From James Chastek at Just Thomism:
Metaphysics cannot have first principles, i.e. things it takes for granted as true from which it reasons. This does not mean that nothing is self-evident or that there is no basis for things, but it does mean raising the question whether there is any such thing. On this account, there are two modes of science: those that are never perfectly self-reflective or self-aware, but simply take things for granted that are invisible to them (mathematics, natural science) and whatever inquiry is perfectly self-reflective, such that it can even see and raise questions about its foundations. This is why those of a metaphysical bent can get so frustrated by mathematicians and scientists, who simply cannot do what they do without taking principles for granted that they are more or less oblivious to. The pay-off for this absence of self-reflection is great power, exact knowledge, and progressive advances in the discipline. But the metaphysician will always be bothered by a certain sense that there is a forgetfulness of the most important things in science and mathematics, just as the scientist and mathematician will always be bothered by the inability of metaphysical inquiries (philosophy, philosophy of mind, etc.) to make definitive and widely accepted advances in knowledge.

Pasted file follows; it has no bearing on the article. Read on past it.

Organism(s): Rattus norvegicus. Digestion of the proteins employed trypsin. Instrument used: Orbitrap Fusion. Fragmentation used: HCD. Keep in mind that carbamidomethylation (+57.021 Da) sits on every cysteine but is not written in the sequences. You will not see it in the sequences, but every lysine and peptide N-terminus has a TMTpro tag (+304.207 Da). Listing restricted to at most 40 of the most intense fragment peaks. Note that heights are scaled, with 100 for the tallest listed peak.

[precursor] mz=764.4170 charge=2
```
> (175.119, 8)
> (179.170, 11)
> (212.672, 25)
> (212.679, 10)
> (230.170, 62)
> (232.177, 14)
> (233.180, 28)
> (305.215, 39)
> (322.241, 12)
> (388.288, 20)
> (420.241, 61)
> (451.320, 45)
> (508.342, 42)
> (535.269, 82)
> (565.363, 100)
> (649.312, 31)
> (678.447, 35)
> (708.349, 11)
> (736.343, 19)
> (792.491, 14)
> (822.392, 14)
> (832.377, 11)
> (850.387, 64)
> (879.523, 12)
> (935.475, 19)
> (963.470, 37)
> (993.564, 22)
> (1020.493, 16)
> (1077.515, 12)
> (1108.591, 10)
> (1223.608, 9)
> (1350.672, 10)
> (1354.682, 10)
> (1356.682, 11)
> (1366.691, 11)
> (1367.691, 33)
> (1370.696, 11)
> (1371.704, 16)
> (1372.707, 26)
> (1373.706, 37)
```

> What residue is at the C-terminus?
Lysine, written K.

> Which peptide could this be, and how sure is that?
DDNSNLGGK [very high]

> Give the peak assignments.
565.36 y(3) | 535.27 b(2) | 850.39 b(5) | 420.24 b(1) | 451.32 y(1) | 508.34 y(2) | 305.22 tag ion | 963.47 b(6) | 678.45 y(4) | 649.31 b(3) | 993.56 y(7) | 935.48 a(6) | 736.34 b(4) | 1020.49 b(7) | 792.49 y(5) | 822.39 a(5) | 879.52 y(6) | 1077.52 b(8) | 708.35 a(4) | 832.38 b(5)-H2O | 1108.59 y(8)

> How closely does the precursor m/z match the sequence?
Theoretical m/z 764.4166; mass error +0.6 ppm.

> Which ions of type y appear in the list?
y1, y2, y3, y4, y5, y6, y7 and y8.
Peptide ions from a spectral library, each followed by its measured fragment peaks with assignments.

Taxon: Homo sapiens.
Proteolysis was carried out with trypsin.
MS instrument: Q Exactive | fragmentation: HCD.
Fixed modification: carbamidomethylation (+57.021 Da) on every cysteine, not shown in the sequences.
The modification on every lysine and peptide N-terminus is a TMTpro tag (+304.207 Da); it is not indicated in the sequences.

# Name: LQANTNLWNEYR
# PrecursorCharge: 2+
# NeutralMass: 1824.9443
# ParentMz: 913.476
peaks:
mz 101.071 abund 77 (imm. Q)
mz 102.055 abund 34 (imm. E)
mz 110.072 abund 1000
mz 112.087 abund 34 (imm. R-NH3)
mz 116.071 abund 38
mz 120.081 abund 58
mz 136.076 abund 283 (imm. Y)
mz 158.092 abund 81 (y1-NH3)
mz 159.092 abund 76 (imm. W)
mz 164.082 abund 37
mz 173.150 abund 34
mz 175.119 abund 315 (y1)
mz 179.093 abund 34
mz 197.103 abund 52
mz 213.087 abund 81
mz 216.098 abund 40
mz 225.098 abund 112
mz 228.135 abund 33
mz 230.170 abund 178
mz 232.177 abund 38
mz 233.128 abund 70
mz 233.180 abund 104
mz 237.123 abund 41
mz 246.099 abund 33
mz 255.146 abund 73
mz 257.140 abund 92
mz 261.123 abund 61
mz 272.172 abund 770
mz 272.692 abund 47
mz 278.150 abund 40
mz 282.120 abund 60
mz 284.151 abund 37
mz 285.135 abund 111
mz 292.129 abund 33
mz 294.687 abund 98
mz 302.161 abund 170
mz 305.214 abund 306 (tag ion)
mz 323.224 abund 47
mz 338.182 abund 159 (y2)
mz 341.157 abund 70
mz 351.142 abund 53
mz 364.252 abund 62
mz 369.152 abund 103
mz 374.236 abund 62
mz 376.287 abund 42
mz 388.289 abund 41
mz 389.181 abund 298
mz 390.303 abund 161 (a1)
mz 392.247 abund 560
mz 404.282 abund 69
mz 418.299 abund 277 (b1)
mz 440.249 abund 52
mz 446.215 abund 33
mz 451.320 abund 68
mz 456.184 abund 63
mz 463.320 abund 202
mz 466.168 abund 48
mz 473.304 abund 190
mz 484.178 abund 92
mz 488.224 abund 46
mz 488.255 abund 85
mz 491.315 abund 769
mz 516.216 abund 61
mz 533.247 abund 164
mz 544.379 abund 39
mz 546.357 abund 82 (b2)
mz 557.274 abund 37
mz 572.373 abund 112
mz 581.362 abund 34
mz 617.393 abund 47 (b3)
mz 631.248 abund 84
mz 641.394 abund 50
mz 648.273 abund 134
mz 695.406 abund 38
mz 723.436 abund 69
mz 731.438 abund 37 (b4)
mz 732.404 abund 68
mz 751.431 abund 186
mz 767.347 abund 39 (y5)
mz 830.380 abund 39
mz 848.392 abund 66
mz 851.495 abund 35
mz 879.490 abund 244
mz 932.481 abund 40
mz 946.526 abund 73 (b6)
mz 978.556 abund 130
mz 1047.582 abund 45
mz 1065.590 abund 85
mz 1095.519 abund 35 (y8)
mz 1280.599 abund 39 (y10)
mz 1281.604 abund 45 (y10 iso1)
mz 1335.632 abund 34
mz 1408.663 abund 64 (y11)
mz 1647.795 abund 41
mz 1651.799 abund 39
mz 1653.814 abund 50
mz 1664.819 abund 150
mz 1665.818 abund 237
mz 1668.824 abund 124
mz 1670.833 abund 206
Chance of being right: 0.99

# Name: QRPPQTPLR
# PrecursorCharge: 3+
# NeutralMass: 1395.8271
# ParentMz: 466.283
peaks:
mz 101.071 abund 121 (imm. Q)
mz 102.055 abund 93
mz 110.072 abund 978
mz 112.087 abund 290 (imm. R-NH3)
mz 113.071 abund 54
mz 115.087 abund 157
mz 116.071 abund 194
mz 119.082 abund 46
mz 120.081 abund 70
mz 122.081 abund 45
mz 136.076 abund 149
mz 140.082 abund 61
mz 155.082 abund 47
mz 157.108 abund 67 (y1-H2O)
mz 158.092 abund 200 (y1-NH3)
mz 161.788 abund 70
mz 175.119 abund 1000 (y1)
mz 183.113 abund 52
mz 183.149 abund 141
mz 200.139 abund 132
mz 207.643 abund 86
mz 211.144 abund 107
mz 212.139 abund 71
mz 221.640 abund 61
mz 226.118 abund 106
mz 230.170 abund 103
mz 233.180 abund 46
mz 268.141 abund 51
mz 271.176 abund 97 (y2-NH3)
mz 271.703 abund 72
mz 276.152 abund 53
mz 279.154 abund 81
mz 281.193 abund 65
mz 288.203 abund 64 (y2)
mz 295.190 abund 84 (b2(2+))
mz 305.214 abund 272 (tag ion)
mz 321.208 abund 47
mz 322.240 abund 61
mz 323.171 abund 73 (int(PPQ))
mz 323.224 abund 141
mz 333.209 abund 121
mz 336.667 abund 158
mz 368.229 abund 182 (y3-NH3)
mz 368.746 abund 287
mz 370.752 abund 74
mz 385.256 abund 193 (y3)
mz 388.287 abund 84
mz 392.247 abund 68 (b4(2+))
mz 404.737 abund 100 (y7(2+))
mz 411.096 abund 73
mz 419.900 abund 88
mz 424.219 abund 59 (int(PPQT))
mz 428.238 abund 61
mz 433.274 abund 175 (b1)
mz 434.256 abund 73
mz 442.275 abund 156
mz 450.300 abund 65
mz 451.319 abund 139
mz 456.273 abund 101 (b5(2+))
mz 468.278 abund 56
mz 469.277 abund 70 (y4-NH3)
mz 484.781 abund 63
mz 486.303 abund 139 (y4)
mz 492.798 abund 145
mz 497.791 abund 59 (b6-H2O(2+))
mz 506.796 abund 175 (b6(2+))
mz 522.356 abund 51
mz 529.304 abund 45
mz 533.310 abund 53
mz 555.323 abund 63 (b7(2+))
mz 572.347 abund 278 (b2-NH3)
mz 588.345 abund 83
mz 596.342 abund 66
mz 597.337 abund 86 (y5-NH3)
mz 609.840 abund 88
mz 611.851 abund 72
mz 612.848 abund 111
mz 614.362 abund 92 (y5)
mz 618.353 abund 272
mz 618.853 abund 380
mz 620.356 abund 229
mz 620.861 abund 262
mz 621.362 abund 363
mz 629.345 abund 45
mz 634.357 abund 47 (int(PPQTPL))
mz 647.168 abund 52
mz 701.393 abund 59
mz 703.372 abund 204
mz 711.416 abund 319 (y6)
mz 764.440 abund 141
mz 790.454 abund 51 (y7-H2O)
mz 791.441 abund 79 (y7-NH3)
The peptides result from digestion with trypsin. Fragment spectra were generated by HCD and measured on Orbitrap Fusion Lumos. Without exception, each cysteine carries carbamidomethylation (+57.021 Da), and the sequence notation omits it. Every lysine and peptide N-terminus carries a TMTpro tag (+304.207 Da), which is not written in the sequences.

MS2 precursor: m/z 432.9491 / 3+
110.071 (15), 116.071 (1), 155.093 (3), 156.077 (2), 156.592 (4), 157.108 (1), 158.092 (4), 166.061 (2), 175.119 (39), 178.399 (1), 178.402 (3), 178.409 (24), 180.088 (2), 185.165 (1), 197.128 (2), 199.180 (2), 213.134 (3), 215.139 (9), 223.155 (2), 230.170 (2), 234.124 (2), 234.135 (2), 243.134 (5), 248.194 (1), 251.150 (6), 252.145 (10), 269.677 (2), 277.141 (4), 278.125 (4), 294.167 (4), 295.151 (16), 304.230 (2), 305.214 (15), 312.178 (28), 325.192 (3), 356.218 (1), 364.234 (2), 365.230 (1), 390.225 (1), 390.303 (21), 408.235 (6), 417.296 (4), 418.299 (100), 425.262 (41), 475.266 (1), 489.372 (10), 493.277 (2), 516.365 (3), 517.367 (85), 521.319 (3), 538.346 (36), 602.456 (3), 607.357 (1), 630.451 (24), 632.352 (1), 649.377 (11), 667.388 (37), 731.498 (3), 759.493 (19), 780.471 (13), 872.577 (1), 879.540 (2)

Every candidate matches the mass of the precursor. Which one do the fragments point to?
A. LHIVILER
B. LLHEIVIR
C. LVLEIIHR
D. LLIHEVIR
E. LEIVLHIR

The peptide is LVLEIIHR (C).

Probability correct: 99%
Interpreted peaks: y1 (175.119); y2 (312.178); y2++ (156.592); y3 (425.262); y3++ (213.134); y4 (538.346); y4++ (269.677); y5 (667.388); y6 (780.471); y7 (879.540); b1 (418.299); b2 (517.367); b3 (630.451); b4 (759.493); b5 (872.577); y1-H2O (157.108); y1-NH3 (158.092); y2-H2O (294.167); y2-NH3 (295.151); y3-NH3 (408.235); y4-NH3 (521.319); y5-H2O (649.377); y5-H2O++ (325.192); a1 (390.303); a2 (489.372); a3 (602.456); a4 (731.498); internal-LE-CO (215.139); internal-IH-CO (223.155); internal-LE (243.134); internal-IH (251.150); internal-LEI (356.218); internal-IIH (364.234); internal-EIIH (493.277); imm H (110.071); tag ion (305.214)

If we are ever going to make some sense of the recent discussions of the relation between science and religion, on the one hand, and science and philosophy, on the other, we are going to have to sharpen our philosophical skills. Many times proponents of one side or the other in these debates will make statements that they purport to be “scientific,” when in fact they are metaphysical. In a similar way, sometimes a claim will be dismissed as “just philosophical” when in fact it is a claim that can be investigated via the methodologies of science. And in all cases there may be some things that must be taken “on faith,” so to speak, of certain enterprises are to get off the ground.